Unrestricted free agency is an issue that can be dealt with as the time comes closer. As it stands, we’re talking about 13 months, to a player who is the go-to guy on a team he’s gone on the record as saying he loves playing with. Money will be a concern, but you’re kidding yourself if you think it’s possible to perpetually have your highest paid forward making 5.4 million and still be a star talent. Assuming the cap goes back to $70 million in 14/15, a salary of 6.6 million would take up the same percentage as Kessel did when he signed in 08/09. You know, when his just-completed 60 point season was 23 points ahead of his second best, not 22 behind his best. With $2M in buyouts coming off the books next off-season, it should be no issue at all to bring Kessel into the 7-7.5 Million range.
The latter, a lightning rod of post-season criticism thanks in part to his defensive paralysis in the crucial moments of that Game 7, would be by far the more palatable trade piece in the eyes of many supporters.
First off, Dion Phaneuf is not responsible for the Leafs’ failure, if anything, he’s a crucial part of the Leafs’ success. I don’t think anybody has an individual finger to point for what happened in Game 7, in part because there isn’t one, and in part because the people who blindly criticize players still have PTSD when thinking about Game 7. But that’s not the topic at hand.
But Phaneuf’s stock, weighed down by a hefty $6.5 million salary, is in the tank. Kessel’s, by contrast, is soaring. Given the local wont to buy high and bail low, it’d be a welcome change for a Toronto GM to recoup a decent haul on an investment as costly as Kessel.
Was the topic at hand not building championships teams? Suddenly, we’ve gone from "the CEO wants to build a winner" to "it’d be nice to see the Leafs show themselves to be good at asset management".
It’s not the only possible move, mind you, and Nonis has a shopping list that isn’t short. The dominant post-season work of Jonathan Quick and Tuukka Rask is a reminder the Leafs, who got credible if spotty work from No. 1 James Reimer this season, should be on the lookout for an upgrade between the pipes. Mike Smith is a free agent worth considering. Roberto Luongo will again be discussed. Tim Thomas’s comeback has got to start somewhere.
As we get further and further in, Feschuk’s points begin to get contradictory. He has concern over Kessel having an inevitable pay raise, but suggests that the Leafs should be looking to drop millions in upgrading beyond James Reimer?
As well, it’s hard to agree that these are upgrades at this stage of the game. Smith has one very impressive 2011/12 season under his belt, but in eight seasons, has been above 0.916 just the one time. Reimer has done so in two years of three, the off year being one where he struggled with concussions and still had a better season than many of Smith’s. I felt Luongo was an upgrade going into this year, but after Reimer drastically outplayed him this year, both regular season and playoffs, I’m not so sure I’d want to mess with that lengthy and bulky contract. Lastly, if Tim Thomas is going to come back, and wants to be on an upstart team that just broke into the playoffs and could use goaltending help, he may as well do it with the team that owns his rights.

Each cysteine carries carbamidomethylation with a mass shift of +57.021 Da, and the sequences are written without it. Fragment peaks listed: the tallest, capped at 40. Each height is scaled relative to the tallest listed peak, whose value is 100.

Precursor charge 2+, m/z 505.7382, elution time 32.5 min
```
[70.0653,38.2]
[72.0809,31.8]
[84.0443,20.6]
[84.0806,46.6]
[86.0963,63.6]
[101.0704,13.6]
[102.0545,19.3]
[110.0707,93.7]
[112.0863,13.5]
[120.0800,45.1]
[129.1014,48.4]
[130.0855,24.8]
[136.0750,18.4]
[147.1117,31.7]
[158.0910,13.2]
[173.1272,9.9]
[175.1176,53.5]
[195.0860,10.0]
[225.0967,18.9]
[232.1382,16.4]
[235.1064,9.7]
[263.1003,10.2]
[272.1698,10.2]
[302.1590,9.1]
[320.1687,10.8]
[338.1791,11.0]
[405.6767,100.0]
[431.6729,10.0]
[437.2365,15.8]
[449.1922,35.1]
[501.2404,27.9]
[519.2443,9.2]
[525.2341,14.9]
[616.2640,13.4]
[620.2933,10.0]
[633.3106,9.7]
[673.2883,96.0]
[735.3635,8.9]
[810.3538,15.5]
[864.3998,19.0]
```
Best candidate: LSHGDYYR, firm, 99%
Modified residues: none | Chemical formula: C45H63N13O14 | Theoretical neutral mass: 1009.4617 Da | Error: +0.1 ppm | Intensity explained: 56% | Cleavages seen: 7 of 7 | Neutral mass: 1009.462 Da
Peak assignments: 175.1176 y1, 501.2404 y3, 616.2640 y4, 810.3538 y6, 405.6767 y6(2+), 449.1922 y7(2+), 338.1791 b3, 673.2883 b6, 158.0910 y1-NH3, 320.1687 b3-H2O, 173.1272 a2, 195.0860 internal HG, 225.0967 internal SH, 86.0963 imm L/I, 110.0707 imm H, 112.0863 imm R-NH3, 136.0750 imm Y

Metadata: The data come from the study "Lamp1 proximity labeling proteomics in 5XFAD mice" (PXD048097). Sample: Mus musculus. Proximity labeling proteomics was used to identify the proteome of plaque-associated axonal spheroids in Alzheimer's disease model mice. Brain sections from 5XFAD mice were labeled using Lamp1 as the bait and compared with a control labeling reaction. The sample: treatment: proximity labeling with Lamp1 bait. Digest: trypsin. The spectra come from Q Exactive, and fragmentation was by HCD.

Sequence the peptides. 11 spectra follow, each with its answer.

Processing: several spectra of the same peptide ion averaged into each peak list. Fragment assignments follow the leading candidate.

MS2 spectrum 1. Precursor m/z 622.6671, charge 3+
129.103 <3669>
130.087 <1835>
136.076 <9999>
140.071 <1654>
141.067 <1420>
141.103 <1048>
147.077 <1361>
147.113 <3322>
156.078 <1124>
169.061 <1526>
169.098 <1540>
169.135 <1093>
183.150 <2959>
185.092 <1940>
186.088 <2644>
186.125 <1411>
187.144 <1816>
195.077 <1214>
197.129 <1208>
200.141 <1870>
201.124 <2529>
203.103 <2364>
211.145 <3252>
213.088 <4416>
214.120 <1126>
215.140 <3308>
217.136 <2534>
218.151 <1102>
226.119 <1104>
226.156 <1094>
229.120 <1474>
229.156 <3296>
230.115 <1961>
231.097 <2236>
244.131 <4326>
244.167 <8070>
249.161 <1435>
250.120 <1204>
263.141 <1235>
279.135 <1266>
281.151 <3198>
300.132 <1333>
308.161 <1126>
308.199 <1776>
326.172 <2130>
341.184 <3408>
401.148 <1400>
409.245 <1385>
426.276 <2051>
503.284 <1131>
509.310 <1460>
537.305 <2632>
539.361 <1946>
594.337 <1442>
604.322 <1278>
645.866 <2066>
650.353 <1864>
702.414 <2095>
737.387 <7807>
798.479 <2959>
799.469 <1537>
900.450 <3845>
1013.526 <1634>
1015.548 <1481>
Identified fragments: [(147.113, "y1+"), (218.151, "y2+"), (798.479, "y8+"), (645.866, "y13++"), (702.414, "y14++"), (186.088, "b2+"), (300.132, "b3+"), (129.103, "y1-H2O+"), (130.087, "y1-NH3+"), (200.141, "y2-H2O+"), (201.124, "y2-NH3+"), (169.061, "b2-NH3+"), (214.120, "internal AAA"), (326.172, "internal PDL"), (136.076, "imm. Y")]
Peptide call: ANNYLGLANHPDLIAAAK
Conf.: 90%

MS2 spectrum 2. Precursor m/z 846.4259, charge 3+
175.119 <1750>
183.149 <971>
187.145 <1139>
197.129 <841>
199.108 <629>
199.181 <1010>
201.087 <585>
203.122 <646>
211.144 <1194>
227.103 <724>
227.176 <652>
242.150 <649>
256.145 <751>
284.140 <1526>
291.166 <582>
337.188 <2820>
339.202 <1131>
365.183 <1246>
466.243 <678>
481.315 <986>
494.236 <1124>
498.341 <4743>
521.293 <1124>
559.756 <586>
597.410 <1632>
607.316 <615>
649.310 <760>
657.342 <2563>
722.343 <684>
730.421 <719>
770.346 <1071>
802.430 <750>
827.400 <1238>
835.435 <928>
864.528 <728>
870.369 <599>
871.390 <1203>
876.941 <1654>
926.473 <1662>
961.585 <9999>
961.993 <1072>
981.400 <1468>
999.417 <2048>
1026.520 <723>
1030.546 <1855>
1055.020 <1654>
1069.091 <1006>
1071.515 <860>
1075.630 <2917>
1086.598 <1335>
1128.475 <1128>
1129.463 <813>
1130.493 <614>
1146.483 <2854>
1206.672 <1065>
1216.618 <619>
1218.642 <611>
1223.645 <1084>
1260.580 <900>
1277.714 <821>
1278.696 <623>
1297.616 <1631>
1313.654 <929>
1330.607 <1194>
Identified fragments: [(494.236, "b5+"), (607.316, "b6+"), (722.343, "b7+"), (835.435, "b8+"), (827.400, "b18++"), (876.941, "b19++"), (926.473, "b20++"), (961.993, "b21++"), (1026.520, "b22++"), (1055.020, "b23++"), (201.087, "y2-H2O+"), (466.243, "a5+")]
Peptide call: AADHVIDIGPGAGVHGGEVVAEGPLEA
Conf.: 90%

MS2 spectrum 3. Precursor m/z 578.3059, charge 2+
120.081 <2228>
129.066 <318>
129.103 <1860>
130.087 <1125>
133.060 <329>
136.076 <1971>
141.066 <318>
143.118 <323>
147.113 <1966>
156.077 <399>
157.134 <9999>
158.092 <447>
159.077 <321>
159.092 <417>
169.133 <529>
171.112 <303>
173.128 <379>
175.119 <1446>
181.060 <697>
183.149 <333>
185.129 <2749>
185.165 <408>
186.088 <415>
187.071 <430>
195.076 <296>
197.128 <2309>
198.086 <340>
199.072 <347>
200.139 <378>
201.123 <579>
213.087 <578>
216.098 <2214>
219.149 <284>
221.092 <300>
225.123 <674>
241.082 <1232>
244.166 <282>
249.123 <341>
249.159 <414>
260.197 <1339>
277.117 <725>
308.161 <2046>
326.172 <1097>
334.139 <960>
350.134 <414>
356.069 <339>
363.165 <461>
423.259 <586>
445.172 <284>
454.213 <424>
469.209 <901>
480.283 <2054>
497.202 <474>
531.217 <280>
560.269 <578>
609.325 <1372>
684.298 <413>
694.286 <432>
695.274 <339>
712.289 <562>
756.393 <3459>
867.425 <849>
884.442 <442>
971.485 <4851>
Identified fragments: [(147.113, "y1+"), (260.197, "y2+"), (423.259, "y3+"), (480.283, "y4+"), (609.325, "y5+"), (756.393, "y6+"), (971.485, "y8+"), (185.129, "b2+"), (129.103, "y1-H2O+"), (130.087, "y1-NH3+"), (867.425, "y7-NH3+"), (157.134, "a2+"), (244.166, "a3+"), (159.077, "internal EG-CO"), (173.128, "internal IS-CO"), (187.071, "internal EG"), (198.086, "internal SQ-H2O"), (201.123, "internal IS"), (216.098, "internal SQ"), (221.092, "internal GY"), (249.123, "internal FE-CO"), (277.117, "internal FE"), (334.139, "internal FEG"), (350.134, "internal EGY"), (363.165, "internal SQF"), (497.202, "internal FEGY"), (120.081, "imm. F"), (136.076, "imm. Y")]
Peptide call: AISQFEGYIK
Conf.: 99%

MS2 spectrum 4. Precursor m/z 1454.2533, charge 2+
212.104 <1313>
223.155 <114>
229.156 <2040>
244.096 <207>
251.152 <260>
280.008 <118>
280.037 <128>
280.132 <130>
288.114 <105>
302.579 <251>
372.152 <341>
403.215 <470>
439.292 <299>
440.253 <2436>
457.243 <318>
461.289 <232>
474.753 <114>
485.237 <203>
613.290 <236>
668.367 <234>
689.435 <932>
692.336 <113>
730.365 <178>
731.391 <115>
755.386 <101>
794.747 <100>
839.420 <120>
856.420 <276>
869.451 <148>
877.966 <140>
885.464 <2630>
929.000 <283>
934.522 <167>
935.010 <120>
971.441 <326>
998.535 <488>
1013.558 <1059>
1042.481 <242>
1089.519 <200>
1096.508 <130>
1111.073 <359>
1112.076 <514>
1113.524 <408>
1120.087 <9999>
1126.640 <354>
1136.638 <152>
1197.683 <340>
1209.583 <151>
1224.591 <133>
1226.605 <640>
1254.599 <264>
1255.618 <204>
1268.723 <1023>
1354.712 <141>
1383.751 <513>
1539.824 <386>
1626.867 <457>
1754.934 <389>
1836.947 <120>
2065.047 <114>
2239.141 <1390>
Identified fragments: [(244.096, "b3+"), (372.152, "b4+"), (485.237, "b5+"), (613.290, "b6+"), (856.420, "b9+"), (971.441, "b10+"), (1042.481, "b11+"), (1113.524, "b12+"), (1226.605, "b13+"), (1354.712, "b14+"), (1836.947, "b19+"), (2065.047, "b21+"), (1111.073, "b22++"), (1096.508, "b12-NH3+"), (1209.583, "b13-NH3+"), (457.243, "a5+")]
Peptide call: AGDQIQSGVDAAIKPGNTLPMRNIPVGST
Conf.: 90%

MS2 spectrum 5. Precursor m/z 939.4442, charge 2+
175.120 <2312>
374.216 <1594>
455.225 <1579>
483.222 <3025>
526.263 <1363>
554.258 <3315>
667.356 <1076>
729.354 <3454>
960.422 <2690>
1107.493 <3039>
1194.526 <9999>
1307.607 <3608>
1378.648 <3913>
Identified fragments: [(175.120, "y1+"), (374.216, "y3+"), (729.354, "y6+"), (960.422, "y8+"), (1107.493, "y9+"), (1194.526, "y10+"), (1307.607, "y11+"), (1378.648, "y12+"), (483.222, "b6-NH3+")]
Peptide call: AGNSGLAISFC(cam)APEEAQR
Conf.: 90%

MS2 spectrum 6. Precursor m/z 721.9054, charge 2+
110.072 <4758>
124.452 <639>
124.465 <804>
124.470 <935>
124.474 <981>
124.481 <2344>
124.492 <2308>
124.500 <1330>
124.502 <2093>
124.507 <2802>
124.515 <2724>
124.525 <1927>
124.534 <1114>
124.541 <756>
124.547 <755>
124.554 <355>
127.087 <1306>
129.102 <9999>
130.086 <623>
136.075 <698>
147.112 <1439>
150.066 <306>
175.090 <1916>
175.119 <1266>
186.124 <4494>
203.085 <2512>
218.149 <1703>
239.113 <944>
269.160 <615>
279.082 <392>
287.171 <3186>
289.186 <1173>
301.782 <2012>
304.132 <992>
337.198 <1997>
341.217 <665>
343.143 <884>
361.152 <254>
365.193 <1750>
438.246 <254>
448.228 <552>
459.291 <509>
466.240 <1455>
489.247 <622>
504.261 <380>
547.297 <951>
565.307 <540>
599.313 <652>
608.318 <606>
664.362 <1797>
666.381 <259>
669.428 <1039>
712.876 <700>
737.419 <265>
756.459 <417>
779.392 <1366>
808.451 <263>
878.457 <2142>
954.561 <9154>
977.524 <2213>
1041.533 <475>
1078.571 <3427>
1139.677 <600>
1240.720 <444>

The Leafs are also certain to be among the suitors of David Clarkson, the impending unrestricted free agent with the New Jersey Devils. That Clarkson is Toronto-born and media-savvy doesn’t matter as much that he plays the wing with a Bruins-worthy heaviness and has scored 30 goals in a season.
If by Bruins-worthy toughness, we mean "Nikolai Kulemin but also punches people", then yes, that’s what David Clarkson is. Yes, he’s scored 30 goals once, but comparing that to Kessel, who’s done that in four straight years (and was easily on pace to do that again this year), is crazy. Without Kessel, Clarkson is still the Leafs’ third or fourth option on the wing, and if he wants 4-5 million as speculated, that’s an obnoxious waste of money. Throw in that Kessel is a significantly more productive playmaker, and comparing the two is impractical.
But Clarkson is expected to command big dollars and the Leafs will have plenty of their own players looking for more, too, among them restricted free agents Nazem Kadri, Cody Franson, Leo Komarov and Carl Gunnarsson. Toronto centre Tyler Bozak, the best of the Leafs scheduled to hit the unrestricted open market this summer, can make a case he’s in line for a raise that would put him on par with the team’s highest-paid forward, the $5.5 million Mikhail Grabovski, but the Leafs will be looking for him to take a hometown discount. Giving every incumbent a pay bump might not jibe with the reality of a shrinking spending limit and other needs.